“We were at our end,” says her mom, Jacquelyn. For weeks, Farrah had been getting sicker and sicker. Nothing her medical team tried seemed to help.
But during that first visit with Dr. Tasian, Farrah turned to her mother and said, “I really trust him, mom.”
It was a turning point for the family. “We left his office that day with hope,” says Jacquelyn. “And we had not felt hope since May 20.”
A surprising diagnosis
May 20 was the day that Farrah’s family took her to the emergency room at a hospital near their home in Westampton, N.J., and learned the cause of her 104-degree fever, stomach pain and nausea: she had four kidney stones.
“You don’t think of a child and kidney stones — they just don’t go together,” says Jacquelyn. “We were scared to death.”
Over the next several weeks, Farrah was hospitalized five times with infections and high fevers. “We were getting nowhere,” said Jacquelyn. “I looked at my husband and said, ‘We need to find someone else to help us.’ ”
Care from a team of experts
At a neighbor’s recommendation, the Eckerts made an appointment with Dr. Tasian at Children’s Hospital’s Pediatric Kidney Stone Center, which was created in 2008 to care for children with kidney stones and conduct research to find better treatments and prevention strategies. The center’s team has cared for more than 1,660 children and offers the most advanced treatment options, including minimally invasive procedures that they customize for pediatric patients.
At that first appointment, Jacquelyn says, Dr. Tasian acted fast — and with incredible compassion: “He immediately calmed all my worries and anxieties. He spoke to Farrah on her level and took the extra time to make sure she understood what was going on.”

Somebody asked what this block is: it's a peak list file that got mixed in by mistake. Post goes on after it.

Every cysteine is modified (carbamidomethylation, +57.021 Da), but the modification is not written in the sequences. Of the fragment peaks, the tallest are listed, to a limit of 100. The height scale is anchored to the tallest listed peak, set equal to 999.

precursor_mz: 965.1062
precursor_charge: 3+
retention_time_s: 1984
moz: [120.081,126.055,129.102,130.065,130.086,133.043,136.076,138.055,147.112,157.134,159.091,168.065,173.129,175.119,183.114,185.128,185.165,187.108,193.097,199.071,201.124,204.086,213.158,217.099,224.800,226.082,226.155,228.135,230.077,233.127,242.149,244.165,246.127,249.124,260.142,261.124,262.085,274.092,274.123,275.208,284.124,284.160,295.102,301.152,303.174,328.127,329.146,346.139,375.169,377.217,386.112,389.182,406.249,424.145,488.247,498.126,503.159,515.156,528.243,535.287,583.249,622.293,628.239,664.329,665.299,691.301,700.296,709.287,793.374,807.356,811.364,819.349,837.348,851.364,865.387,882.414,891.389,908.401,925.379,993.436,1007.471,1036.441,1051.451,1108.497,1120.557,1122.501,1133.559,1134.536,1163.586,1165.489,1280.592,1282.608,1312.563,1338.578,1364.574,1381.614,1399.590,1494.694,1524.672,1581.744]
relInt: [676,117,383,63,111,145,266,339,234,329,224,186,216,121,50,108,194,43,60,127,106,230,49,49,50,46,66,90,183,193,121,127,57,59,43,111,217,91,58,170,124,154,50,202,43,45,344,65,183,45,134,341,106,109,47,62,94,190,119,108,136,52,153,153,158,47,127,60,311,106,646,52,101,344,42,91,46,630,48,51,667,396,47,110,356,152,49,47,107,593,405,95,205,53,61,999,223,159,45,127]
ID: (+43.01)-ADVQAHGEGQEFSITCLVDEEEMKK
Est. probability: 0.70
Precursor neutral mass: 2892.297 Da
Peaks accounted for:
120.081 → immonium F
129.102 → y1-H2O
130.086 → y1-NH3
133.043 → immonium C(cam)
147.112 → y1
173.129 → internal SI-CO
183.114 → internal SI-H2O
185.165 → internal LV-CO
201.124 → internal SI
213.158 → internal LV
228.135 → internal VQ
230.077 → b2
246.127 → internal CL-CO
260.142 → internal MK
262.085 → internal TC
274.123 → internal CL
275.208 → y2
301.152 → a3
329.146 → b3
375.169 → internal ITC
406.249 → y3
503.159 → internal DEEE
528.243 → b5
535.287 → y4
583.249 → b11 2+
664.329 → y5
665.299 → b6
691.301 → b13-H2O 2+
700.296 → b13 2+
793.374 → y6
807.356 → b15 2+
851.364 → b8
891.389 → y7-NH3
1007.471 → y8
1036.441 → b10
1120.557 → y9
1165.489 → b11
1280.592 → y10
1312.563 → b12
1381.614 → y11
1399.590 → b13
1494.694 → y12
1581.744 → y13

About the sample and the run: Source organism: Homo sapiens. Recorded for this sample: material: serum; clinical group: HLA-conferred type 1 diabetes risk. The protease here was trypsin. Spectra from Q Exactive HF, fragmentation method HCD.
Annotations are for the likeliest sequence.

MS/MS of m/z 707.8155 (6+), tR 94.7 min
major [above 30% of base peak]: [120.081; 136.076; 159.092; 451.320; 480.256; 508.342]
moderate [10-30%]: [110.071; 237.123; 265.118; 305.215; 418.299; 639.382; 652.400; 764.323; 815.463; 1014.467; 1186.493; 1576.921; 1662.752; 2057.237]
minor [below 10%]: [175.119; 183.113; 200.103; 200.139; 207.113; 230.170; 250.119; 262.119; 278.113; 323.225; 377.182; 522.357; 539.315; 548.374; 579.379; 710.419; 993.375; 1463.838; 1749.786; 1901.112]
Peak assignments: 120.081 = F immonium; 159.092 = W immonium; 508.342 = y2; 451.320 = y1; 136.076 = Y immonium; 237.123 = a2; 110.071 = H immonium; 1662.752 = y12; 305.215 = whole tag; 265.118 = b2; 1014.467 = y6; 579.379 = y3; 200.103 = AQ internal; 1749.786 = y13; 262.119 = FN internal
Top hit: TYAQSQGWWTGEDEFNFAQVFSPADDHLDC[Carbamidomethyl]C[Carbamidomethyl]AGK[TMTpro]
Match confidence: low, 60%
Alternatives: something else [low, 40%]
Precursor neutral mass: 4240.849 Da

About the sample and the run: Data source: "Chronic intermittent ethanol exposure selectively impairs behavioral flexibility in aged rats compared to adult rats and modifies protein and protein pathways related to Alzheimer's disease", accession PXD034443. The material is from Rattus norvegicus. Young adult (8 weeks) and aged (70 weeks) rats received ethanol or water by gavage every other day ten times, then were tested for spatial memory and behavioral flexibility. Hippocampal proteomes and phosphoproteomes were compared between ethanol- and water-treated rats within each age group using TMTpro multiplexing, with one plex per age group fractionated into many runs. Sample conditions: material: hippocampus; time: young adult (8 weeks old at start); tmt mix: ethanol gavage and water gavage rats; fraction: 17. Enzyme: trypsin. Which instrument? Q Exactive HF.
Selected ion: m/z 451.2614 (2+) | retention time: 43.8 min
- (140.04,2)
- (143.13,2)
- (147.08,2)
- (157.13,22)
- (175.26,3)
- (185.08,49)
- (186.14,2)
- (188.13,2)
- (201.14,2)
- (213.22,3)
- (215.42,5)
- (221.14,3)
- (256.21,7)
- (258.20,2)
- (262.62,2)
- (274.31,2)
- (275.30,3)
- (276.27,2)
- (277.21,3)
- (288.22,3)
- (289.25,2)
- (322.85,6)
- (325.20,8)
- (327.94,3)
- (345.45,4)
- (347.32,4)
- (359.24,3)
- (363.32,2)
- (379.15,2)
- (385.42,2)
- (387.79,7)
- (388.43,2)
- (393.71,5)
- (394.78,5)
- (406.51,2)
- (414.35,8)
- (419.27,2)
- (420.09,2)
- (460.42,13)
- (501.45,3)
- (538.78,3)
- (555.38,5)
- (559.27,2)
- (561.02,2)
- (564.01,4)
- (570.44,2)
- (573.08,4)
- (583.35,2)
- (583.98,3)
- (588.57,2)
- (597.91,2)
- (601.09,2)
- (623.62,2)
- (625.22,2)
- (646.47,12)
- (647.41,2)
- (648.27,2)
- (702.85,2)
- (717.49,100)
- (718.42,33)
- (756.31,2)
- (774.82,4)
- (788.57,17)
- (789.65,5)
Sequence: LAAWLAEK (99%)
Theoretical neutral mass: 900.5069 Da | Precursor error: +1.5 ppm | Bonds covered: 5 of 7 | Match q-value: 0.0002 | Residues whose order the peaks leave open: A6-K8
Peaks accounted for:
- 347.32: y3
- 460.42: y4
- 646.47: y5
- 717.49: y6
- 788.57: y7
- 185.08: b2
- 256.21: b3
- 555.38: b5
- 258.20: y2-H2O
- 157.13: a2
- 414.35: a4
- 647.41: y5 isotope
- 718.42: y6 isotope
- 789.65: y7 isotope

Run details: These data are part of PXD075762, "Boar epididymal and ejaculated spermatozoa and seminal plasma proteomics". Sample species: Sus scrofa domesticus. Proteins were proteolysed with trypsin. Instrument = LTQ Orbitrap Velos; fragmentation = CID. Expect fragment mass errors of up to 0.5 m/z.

Minimally invasive treatment options
In late July, Farrah had a percutaneous nephrolithotomy at CHOP. During the procedure, Dr. Tasian inserted small instruments into Farrah’s kidney through an incision in her back and used them to break up and remove the largest of her kidney stones.
Three weeks later, Dr. Tasian performed a ureteroscopy, a procedure that removes stones from the kidney and ureter using a laser and digital scope without the need for incisions. Four days after Farrah had the ureteroscopy, she and her family left for vacation.
“She was a brand-new child,” says Jacquelyn. “I hadn’t seen that child since May.”
A search for answers
Farrah’s journey is far from over: in the fall, she developed five more kidney stones. Dr. Tasian performed another ureteroscopy in November, and is working closely with Children’s Hospital nephrologist Lawrence Copelovitch, MD, and other members of the Stone Center team to understand the cause of Farrah’s kidney stones so they can find the best ways to prevent them.
The Eckerts are hopeful about Farrah’s future — and they are thrilled that she is in such caring, capable hands. “The doctors and nurses at CHOP give us their time, their love and their compassion,” says Jacquelyn. “We would never go anywhere else, ever.”
Originally published November 2016